Can I haz web?

How many people today still think information is only valid or “serious” when represented on an A4 piece of paper?

Way too many, if you ask me.

I’m always disappointed when people push out important content as PDF documents (or much worse…I won’t even name that format) attached to web pages or email messages, instead of just including the content in those web pages or messages, as a first-class citizen.

For some reason, people seem to think that information presented in A4 format has more value than the same information presented as a simple and clean web page. It is quite the opposite actually: web pages can be linked to, easily indexed, reformatted for efficient reading (thanks readability), etc.

Ted Nelson, the inventor of hypertext, wrote in 1999 already [1]:

We must overthrow the paper model, with its four prison walls and peephole one-way links

And also, in the same paper:

WYSIWYG generally means “What You See Is What You Get” — meaning what you get when you print it out. In other words, paper is the flat heart of most of today’s software concepts.

Granted, we haven’t fully solved the two-way links problem yet, but I hope you get the idea. Who needs paper or A4 pages? This is 2010, and this is the Web.

Please think about it next time you publish an important piece of information. Does it really need to live in the prison walls of a “document”? In what ways is that more valid than a web page or plain text email message?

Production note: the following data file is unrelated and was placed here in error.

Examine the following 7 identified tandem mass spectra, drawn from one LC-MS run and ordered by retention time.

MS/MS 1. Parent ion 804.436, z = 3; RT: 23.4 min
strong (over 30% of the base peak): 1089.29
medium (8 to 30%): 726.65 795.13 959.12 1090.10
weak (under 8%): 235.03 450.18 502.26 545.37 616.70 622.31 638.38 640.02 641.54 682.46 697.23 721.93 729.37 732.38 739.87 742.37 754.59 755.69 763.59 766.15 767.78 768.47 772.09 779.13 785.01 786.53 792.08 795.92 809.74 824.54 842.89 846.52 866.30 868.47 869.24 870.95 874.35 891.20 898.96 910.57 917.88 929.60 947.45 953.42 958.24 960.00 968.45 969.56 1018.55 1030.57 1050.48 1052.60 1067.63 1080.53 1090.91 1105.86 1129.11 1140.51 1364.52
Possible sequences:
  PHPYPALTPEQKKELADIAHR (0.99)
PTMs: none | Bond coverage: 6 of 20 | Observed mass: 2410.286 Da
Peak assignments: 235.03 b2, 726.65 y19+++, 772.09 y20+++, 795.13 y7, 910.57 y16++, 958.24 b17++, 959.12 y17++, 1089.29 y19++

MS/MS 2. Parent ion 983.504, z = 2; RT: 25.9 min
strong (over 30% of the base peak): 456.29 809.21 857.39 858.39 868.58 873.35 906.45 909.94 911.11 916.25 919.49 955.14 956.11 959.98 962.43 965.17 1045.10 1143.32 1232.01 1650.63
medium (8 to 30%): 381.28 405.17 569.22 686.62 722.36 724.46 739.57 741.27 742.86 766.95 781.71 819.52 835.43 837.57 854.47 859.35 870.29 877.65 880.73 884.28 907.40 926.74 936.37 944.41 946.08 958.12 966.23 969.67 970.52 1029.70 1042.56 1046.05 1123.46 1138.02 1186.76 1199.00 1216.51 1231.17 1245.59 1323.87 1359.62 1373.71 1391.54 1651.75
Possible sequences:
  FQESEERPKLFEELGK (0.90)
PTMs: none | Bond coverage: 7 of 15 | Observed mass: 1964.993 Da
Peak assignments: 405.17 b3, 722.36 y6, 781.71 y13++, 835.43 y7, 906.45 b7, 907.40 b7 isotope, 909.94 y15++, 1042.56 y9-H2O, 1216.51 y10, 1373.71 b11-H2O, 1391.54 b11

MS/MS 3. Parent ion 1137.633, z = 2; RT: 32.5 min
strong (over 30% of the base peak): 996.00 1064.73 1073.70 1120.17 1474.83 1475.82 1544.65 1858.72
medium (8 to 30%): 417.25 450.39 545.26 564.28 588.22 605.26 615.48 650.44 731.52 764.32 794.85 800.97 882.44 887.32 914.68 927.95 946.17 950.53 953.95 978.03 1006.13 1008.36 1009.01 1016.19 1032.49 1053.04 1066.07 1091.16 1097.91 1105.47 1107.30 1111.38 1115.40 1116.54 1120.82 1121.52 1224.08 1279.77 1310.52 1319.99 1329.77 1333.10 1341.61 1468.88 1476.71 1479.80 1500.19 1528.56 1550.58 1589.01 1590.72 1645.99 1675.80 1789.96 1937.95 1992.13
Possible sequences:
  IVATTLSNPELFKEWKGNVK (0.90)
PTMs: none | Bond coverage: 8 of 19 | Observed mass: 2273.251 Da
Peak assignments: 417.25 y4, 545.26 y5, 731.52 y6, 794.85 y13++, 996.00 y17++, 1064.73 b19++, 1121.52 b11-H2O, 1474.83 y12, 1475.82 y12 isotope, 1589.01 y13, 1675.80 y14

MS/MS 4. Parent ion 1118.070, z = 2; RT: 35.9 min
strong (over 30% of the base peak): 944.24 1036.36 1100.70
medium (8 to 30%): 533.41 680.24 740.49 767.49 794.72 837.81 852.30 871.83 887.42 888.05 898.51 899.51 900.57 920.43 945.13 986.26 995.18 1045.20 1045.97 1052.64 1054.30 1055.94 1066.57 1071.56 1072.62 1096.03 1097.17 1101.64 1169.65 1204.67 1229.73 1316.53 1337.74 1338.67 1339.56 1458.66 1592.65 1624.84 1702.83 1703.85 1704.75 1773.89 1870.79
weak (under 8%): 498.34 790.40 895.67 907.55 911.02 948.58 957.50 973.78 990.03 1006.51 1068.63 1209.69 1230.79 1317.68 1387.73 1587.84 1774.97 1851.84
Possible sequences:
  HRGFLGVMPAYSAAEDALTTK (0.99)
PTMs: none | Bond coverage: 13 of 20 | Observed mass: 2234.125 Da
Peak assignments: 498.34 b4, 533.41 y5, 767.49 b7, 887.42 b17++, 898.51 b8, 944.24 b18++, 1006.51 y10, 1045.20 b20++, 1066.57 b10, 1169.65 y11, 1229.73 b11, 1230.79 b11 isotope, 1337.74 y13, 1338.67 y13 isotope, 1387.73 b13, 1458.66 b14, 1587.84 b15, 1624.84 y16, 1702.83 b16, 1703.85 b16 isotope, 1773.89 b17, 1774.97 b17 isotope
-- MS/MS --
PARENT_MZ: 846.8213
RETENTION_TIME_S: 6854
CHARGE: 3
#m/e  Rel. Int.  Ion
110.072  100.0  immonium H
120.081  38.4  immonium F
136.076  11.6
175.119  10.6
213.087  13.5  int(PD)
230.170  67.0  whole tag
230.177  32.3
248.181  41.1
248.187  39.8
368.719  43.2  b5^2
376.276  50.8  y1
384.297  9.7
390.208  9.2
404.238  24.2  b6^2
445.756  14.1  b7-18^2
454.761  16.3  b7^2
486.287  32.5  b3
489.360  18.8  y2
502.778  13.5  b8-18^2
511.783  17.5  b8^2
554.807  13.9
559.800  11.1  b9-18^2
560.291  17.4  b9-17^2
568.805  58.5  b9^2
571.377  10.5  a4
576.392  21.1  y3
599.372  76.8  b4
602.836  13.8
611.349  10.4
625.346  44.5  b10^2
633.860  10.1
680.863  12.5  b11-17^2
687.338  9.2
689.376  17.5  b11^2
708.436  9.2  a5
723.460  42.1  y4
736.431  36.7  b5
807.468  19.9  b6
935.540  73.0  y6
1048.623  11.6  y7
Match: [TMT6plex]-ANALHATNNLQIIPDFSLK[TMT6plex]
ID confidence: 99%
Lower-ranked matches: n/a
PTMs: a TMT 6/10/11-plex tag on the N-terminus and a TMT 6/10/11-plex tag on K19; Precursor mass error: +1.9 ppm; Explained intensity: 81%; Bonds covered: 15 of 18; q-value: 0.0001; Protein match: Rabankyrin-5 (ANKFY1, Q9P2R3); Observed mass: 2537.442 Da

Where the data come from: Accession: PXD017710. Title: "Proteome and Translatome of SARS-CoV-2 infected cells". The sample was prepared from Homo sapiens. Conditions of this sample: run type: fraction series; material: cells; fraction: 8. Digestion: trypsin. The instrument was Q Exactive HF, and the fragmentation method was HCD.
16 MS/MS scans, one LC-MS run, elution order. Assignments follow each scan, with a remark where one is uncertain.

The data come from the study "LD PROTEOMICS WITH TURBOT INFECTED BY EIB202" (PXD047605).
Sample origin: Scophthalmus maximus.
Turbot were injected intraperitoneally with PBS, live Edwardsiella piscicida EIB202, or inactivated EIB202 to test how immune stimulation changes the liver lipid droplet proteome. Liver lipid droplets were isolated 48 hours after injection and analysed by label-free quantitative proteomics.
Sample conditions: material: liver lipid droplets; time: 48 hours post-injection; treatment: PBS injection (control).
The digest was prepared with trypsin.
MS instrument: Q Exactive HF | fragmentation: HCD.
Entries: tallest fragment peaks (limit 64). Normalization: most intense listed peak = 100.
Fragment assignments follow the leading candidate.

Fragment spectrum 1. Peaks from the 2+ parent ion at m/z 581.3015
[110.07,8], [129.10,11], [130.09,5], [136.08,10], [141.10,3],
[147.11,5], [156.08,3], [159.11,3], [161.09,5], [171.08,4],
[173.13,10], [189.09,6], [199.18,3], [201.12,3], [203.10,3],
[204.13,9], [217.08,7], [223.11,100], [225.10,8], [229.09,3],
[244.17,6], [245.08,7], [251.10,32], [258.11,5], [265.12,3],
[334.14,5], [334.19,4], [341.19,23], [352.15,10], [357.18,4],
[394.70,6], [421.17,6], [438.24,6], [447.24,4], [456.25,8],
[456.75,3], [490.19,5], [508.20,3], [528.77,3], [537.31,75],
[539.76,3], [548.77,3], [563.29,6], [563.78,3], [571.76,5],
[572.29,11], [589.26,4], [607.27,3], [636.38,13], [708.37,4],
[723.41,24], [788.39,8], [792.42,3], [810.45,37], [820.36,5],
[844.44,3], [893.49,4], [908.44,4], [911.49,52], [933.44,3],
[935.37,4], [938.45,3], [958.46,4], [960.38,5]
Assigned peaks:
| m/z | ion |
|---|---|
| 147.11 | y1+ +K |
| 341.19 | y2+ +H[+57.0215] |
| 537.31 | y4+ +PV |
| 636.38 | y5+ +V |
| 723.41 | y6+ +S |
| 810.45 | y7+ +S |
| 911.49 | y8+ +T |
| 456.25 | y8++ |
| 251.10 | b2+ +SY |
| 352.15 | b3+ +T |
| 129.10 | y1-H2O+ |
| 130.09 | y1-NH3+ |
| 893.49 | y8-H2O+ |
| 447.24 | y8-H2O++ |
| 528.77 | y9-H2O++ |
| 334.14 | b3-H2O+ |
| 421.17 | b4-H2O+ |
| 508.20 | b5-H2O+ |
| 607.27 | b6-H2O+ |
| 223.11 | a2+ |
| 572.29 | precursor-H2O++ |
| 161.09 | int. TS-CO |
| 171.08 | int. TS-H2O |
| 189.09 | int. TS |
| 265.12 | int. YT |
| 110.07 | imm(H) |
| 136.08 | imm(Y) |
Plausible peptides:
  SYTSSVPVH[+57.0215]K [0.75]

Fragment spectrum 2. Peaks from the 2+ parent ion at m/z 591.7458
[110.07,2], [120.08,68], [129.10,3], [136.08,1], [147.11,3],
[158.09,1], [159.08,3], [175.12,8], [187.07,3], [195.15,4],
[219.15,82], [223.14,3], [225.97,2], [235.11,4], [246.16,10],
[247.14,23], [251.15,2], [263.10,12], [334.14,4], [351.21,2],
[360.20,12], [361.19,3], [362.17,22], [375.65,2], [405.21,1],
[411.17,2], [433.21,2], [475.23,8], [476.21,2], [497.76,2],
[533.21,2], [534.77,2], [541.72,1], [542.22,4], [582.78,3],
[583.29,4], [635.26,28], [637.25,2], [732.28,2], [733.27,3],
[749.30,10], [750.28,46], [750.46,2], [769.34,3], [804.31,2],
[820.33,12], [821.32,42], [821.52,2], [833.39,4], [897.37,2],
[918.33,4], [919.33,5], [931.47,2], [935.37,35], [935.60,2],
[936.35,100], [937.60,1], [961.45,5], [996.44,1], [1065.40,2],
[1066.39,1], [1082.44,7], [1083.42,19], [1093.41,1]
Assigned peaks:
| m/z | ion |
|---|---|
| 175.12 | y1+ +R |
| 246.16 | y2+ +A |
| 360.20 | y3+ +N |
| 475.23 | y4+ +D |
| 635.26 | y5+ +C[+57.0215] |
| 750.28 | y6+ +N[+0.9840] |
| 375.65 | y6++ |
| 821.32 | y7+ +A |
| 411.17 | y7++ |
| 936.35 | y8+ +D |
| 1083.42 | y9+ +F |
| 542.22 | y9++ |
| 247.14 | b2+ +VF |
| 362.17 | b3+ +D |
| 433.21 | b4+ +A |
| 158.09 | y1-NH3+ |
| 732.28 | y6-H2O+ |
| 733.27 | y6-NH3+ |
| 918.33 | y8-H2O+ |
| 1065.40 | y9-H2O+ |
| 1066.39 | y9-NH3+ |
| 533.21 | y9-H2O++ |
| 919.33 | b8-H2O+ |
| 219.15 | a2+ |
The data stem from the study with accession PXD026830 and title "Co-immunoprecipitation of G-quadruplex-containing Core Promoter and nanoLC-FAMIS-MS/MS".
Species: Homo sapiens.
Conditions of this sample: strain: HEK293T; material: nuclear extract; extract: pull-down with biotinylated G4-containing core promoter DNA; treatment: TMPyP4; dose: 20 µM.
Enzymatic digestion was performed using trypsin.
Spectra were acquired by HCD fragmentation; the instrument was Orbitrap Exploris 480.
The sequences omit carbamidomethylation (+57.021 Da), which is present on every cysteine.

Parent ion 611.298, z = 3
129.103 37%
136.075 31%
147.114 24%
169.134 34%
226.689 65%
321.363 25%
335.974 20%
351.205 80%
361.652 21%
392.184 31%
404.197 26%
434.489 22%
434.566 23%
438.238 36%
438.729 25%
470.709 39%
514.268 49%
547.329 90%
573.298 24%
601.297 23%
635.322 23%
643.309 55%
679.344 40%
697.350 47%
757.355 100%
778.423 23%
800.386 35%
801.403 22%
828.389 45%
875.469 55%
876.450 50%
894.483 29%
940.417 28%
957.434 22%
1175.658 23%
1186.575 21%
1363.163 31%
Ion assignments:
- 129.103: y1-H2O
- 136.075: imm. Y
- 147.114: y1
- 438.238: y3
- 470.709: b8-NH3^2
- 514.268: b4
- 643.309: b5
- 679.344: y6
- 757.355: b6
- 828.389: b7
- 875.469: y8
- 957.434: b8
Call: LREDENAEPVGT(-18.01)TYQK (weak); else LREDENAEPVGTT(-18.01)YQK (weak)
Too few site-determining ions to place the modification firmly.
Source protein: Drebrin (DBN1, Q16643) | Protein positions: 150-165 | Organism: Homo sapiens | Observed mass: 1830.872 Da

Most of the time, almost always, the answer is: it’s not more valid, it’s just less usable.

Can I haz web? kthxbye.

[1] http://people.artcenter.edu/~vanallen/web_techniques/tednelson_liberate.htm

6 Responses to Can I haz web?

  1. […] “Can I haz web?,” Bertrand Delacrétaz wrote: How many people today still think information is only valid or […]

  2. Buddy Casino says:

    Of course you are right. But.

    The vast majority of websites does not follow the “interesting content as hypertext” pattern. Instead they are overloaded with “design”, marketing flak and advertisements. The way the W3C does websites is rare, so many people might never have experienced that concept.

    Second, many people simply lack the skills to produce good-looking, consistent web pages that render well on multiple platforms. On the other hand, most people can somehow produce a .doc file.

    Also, PDF just looks good. Take any mediocre Word document and render it as PDF, it will immediately feel more classy because of the smooth rendering and the way they are displayed. It’s a psychological thing.

    Maybe all it takes is a simple tool to produce good-looking, consistent content-centric sites. With a PDF export feature. ;-)

  3. bdelacretaz says:

    @Buddy, I think wordpress.com (which I’m using for this blog) is a good example of a “simple tool to produce good-looking content-centric sites”. For PDF export, the readability tool combined with “print to PDF” does wonders.

  4. Buddy Casino says:

    Yeah, people love to scroll long vertical pages full of text. Also, they usually have a PDF printer installed and have heard about “the readability tool”.

  5. Marc says:

    “What You See Is All You Get”: a curse but also a blessing.

    Sometimes I NEED to print a document. Because even in 2010, paper is still the only cheap, light, reliable, robust, large size and convenient 600 dpi display.
    When this document is a PDF then I know that printing will Just Work ®. When this document is a web page then I know the result will systematically suck.

    I am confident that all the problems above will be solved some day. Not sure I will still be alive when they will.

  6. bdelacretaz says:

    @Marc, agree that *sometimes* one needs to print documents. But that’s by far not the case for all the attached documents that I see flying around.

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